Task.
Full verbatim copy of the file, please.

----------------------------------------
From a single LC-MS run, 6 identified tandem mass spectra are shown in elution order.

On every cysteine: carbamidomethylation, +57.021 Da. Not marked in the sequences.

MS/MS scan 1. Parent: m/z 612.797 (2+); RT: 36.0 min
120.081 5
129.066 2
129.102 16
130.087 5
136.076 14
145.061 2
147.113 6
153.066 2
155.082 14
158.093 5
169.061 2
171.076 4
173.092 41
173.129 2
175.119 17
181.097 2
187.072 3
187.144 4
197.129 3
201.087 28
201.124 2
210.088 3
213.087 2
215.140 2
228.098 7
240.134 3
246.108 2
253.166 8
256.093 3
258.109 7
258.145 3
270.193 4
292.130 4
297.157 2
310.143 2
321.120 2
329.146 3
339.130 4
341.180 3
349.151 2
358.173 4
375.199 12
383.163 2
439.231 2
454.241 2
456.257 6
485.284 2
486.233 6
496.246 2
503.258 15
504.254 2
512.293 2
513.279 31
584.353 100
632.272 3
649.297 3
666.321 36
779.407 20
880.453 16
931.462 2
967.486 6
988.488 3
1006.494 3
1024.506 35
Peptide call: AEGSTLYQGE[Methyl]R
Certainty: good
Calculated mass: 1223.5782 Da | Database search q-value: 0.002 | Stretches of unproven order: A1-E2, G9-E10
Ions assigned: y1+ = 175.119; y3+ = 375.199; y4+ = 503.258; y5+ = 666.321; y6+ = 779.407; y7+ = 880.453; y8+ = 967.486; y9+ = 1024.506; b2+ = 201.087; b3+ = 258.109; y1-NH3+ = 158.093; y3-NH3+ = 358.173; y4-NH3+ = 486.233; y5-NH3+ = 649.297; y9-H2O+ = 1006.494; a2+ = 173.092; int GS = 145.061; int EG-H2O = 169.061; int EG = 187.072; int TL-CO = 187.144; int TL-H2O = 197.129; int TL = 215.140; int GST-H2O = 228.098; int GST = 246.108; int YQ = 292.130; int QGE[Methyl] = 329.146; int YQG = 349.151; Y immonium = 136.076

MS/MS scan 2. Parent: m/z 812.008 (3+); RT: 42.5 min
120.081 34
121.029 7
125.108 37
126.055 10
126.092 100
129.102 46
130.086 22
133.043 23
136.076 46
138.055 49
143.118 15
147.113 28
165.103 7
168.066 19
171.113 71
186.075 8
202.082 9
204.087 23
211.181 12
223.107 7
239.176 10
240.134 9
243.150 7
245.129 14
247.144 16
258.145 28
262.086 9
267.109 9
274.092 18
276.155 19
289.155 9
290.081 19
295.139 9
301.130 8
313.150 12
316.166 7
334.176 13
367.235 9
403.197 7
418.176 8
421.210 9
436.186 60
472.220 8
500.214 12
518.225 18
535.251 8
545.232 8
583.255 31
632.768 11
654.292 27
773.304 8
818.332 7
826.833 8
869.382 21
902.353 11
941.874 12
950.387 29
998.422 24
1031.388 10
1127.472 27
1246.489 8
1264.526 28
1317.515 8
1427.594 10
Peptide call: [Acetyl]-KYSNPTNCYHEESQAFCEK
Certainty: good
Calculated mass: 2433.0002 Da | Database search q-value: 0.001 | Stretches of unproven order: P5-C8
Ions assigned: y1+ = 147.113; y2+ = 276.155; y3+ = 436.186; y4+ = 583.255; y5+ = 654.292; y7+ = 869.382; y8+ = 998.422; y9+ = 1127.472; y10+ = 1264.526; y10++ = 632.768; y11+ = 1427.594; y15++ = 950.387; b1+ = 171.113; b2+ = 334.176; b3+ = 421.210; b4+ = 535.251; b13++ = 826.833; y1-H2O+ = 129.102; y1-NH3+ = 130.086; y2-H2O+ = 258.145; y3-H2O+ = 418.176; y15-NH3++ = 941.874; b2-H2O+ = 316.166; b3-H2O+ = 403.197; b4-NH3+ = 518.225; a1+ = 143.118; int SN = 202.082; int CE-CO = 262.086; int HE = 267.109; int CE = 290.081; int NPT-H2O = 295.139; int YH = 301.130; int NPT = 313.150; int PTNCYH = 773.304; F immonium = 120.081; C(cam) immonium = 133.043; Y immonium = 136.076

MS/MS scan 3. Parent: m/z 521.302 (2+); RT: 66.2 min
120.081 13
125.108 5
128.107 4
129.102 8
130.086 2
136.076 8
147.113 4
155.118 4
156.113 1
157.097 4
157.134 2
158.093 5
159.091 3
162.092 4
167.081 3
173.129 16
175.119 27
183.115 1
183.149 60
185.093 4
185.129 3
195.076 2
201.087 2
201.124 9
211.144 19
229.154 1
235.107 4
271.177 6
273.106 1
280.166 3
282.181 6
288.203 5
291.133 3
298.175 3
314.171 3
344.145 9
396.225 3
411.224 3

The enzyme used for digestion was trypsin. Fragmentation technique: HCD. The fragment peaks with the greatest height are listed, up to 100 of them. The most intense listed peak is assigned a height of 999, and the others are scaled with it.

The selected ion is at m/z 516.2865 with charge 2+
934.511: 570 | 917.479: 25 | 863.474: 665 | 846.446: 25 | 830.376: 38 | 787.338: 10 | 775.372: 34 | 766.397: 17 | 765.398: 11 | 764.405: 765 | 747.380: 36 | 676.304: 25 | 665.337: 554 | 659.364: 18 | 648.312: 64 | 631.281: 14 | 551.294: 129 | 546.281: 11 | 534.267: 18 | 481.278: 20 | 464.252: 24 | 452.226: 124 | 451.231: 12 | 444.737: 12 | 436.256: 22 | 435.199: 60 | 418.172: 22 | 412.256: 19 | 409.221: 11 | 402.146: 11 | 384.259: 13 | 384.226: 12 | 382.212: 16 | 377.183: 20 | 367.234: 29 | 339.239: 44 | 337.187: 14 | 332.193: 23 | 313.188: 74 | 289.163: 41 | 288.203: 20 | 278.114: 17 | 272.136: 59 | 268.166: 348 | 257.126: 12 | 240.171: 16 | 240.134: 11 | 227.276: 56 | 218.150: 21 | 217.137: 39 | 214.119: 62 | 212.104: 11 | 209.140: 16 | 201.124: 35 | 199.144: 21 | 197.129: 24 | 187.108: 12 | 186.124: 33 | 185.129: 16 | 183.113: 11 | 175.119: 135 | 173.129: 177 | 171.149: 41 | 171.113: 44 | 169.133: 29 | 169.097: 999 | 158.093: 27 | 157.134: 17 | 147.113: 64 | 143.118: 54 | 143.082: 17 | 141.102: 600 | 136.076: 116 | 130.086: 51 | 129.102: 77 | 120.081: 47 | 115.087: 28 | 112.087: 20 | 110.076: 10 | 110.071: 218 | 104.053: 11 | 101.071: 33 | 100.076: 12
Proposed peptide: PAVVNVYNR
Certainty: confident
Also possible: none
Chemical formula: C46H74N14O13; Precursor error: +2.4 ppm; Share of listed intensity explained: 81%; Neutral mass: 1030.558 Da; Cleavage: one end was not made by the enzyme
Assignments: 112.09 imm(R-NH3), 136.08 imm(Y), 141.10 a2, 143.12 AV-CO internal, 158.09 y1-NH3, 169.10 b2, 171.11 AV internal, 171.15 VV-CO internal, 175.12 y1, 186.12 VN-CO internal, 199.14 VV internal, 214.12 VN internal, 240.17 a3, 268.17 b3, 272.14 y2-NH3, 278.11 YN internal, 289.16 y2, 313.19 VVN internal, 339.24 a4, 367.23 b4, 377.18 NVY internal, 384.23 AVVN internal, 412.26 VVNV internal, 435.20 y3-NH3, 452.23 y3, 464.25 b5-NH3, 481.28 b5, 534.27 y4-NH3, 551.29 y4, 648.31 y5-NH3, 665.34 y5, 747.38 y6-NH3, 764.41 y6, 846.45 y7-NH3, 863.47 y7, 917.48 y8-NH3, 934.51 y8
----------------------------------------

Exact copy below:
From a single LC-MS run, 6 identified tandem mass spectra are shown in elution order.

On every cysteine: carbamidomethylation, +57.021 Da. Not marked in the sequences.

MS/MS scan 1. Parent: m/z 612.797 (2+); RT: 36.0 min
120.081 5
129.066 2
129.102 16
130.087 5
136.076 14
145.061 2
147.113 6
153.066 2
155.082 14
158.093 5
169.061 2
171.076 4
173.092 41
173.129 2
175.119 17
181.097 2
187.072 3
187.144 4
197.129 3
201.087 28
201.124 2
210.088 3
213.087 2
215.140 2
228.098 7
240.134 3
246.108 2
253.166 8
256.093 3
258.109 7
258.145 3
270.193 4
292.130 4
297.157 2
310.143 2
321.120 2
329.146 3
339.130 4
341.180 3
349.151 2
358.173 4
375.199 12
383.163 2
439.231 2
454.241 2
456.257 6
485.284 2
486.233 6
496.246 2
503.258 15
504.254 2
512.293 2
513.279 31
584.353 100
632.272 3
649.297 3
666.321 36
779.407 20
880.453 16
931.462 2
967.486 6
988.488 3
1006.494 3
1024.506 35
Peptide call: AEGSTLYQGE[Methyl]R
Certainty: good
Calculated mass: 1223.5782 Da | Database search q-value: 0.002 | Stretches of unproven order: A1-E2, G9-E10
Ions assigned: y1+ = 175.119; y3+ = 375.199; y4+ = 503.258; y5+ = 666.321; y6+ = 779.407; y7+ = 880.453; y8+ = 967.486; y9+ = 1024.506; b2+ = 201.087; b3+ = 258.109; y1-NH3+ = 158.093; y3-NH3+ = 358.173; y4-NH3+ = 486.233; y5-NH3+ = 649.297; y9-H2O+ = 1006.494; a2+ = 173.092; int GS = 145.061; int EG-H2O = 169.061; int EG = 187.072; int TL-CO = 187.144; int TL-H2O = 197.129; int TL = 215.140; int GST-H2O = 228.098; int GST = 246.108; int YQ = 292.130; int QGE[Methyl] = 329.146; int YQG = 349.151; Y immonium = 136.076

MS/MS scan 2. Parent: m/z 812.008 (3+); RT: 42.5 min
120.081 34
121.029 7
125.108 37
126.055 10
126.092 100
129.102 46
130.086 22
133.043 23
136.076 46
138.055 49
143.118 15
147.113 28
165.103 7
168.066 19
171.113 71
186.075 8
202.082 9
204.087 23
211.181 12
223.107 7
239.176 10
240.134 9
243.150 7
245.129 14
247.144 16
258.145 28
262.086 9
267.109 9
274.092 18
276.155 19
289.155 9
290.081 19
295.139 9
301.130 8
313.150 12
316.166 7
334.176 13
367.235 9
403.197 7
418.176 8
421.210 9
436.186 60
472.220 8
500.214 12
518.225 18
535.251 8
545.232 8
583.255 31
632.768 11
654.292 27
773.304 8
818.332 7
826.833 8
869.382 21
902.353 11
941.874 12
950.387 29
998.422 24
1031.388 10
1127.472 27
1246.489 8
1264.526 28
1317.515 8
1427.594 10
Peptide call: [Acetyl]-KYSNPTNCYHEESQAFCEK
Certainty: good
Calculated mass: 2433.0002 Da | Database search q-value: 0.001 | Stretches of unproven order: P5-C8
Ions assigned: y1+ = 147.113; y2+ = 276.155; y3+ = 436.186; y4+ = 583.255; y5+ = 654.292; y7+ = 869.382; y8+ = 998.422; y9+ = 1127.472; y10+ = 1264.526; y10++ = 632.768; y11+ = 1427.594; y15++ = 950.387; b1+ = 171.113; b2+ = 334.176; b3+ = 421.210; b4+ = 535.251; b13++ = 826.833; y1-H2O+ = 129.102; y1-NH3+ = 130.086; y2-H2O+ = 258.145; y3-H2O+ = 418.176; y15-NH3++ = 941.874; b2-H2O+ = 316.166; b3-H2O+ = 403.197; b4-NH3+ = 518.225; a1+ = 143.118; int SN = 202.082; int CE-CO = 262.086; int HE = 267.109; int CE = 290.081; int NPT-H2O = 295.139; int YH = 301.130; int NPT = 313.150; int PTNCYH = 773.304; F immonium = 120.081; C(cam) immonium = 133.043; Y immonium = 136.076

MS/MS scan 3. Parent: m/z 521.302 (2+); RT: 66.2 min
120.081 13
125.108 5
128.107 4
129.102 8
130.086 2
136.076 8
147.113 4
155.118 4
156.113 1
157.097 4
157.134 2
158.093 5
159.091 3
162.092 4
167.081 3
173.129 16
175.119 27
183.115 1
183.149 60
185.093 4
185.129 3
195.076 2
201.087 2
201.124 9
211.144 19
229.154 1
235.107 4
271.177 6
273.106 1
280.166 3
282.181 6
288.203 5
291.133 3
298.175 3
314.171 3
344.145 9
396.225 3
411.224 3

The enzyme used for digestion was trypsin. Fragmentation technique: HCD. The fragment peaks with the greatest height are listed, up to 100 of them. The most intense listed peak is assigned a height of 999, and the others are scaled with it.

The selected ion is at m/z 516.2865 with charge 2+
934.511: 570 | 917.479: 25 | 863.474: 665 | 846.446: 25 | 830.376: 38 | 787.338: 10 | 775.372: 34 | 766.397: 17 | 765.398: 11 | 764.405: 765 | 747.380: 36 | 676.304: 25 | 665.337: 554 | 659.364: 18 | 648.312: 64 | 631.281: 14 | 551.294: 129 | 546.281: 11 | 534.267: 18 | 481.278: 20 | 464.252: 24 | 452.226: 124 | 451.231: 12 | 444.737: 12 | 436.256: 22 | 435.199: 60 | 418.172: 22 | 412.256: 19 | 409.221: 11 | 402.146: 11 | 384.259: 13 | 384.226: 12 | 382.212: 16 | 377.183: 20 | 367.234: 29 | 339.239: 44 | 337.187: 14 | 332.193: 23 | 313.188: 74 | 289.163: 41 | 288.203: 20 | 278.114: 17 | 272.136: 59 | 268.166: 348 | 257.126: 12 | 240.171: 16 | 240.134: 11 | 227.276: 56 | 218.150: 21 | 217.137: 39 | 214.119: 62 | 212.104: 11 | 209.140: 16 | 201.124: 35 | 199.144: 21 | 197.129: 24 | 187.108: 12 | 186.124: 33 | 185.129: 16 | 183.113: 11 | 175.119: 135 | 173.129: 177 | 171.149: 41 | 171.113: 44 | 169.133: 29 | 169.097: 999 | 158.093: 27 | 157.134: 17 | 147.113: 64 | 143.118: 54 | 143.082: 17 | 141.102: 600 | 136.076: 116 | 130.086: 51 | 129.102: 77 | 120.081: 47 | 115.087: 28 | 112.087: 20 | 110.076: 10 | 110.071: 218 | 104.053: 11 | 101.071: 33 | 100.076: 12
Proposed peptide: PAVVNVYNR
Certainty: confident
Also possible: none
Chemical formula: C46H74N14O13; Precursor error: +2.4 ppm; Share of listed intensity explained: 81%; Neutral mass: 1030.558 Da; Cleavage: one end was not made by the enzyme
Assignments: 112.09 imm(R-NH3), 136.08 imm(Y), 141.10 a2, 143.12 AV-CO internal, 158.09 y1-NH3, 169.10 b2, 171.11 AV internal, 171.15 VV-CO internal, 175.12 y1, 186.12 VN-CO internal, 199.14 VV internal, 214.12 VN internal, 240.17 a3, 268.17 b3, 272.14 y2-NH3, 278.11 YN internal, 289.16 y2, 313.19 VVN internal, 339.24 a4, 367.23 b4, 377.18 NVY internal, 384.23 AVVN internal, 412.26 VVNV internal, 435.20 y3-NH3, 452.23 y3, 464.25 b5-NH3, 481.28 b5, 534.27 y4-NH3, 551.29 y4, 648.31 y5-NH3, 665.34 y5, 747.38 y6-NH3, 764.41 y6, 846.45 y7-NH3, 863.47 y7, 917.48 y8-NH3, 934.51 y8